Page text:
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News About Codeine in Children's Cough-and-Cold Medicine

When your child comes to you with the common cold, often times the solution is as simple reaching into your medicine cabinet and pulling out a bottle of cough syrup or flu pills. Your child takes the medication, feels better, and all is well. Some new research may have you thinking twice the next time your little one comes to you with a cough.

Is Codeine in Children's Cough-and-Cold Medicine Safe?

In some cases parents may not realize all the ingredients in these common medicines. In light of new research the Food and Drug Administration is advising the public to be aware of how their children react to codeine. They warn that some reactions could be bad.

Many over-the-counter cough, flu and pain medications contain codeine. Because it is often mixed in with other medicines, your child may have taken codeine without your knowledge. As a result, something as simple as an earache or headache may have resulted in your child ingesting it.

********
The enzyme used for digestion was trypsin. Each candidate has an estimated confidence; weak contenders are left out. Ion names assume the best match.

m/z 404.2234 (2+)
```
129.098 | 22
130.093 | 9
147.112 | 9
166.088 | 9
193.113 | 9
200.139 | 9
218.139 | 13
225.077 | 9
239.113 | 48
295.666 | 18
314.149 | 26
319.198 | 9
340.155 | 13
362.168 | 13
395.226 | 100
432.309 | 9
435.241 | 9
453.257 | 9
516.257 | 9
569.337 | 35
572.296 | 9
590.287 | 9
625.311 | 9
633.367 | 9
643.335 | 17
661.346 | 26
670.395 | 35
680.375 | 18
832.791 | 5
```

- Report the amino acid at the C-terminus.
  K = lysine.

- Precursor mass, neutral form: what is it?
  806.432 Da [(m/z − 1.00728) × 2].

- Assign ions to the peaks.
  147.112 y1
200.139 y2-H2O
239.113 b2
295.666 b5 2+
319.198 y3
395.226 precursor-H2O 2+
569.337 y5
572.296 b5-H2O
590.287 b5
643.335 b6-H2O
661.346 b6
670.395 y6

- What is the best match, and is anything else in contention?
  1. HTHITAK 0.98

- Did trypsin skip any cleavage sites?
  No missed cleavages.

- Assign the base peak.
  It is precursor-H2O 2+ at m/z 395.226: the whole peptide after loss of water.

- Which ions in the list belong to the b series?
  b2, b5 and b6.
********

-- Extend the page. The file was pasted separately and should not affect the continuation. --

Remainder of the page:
Side Effects of Children's Codeine Cough-and-Cold Medicine

In the past the FDA has cautioned against giving codeine to children shortly after certain surgeries. New research alerts parents that there could be serious side affects. If your child is under 18, use of codeine may cause adverse aftereffects including breathing issues. The possible side effects revolve around difficulty and slow breathing, often accompanied by drowsiness. Your doctor may refer to such symptoms as respiratory depression. In extreme cases, these symptoms can be life threatening.

Your child is at a higher risk of codeine related issues if he or she has preexisting medical conditions such as asthma. Additionally, because the body metabolizes codeine as morphine, be aware of if you breastfeed. Breast milk transfers morphine so infants can be especially at risk.

So what should you do?

Take an inventory of your medicine cabinet. Take note of which remedies contain codeine. If your child has been prescribed any medications containing the compound, consult your physician.

If you believe your child or anyone else you know has experienced any of these negative effects, you might want to consult a lawyer. He or she will be able to decide if legal action might be necessary.

Be aware of exactly what your child is taking when he or she gets sick, and take note of any side effects. This could make all the difference should a dangerous situation present itself.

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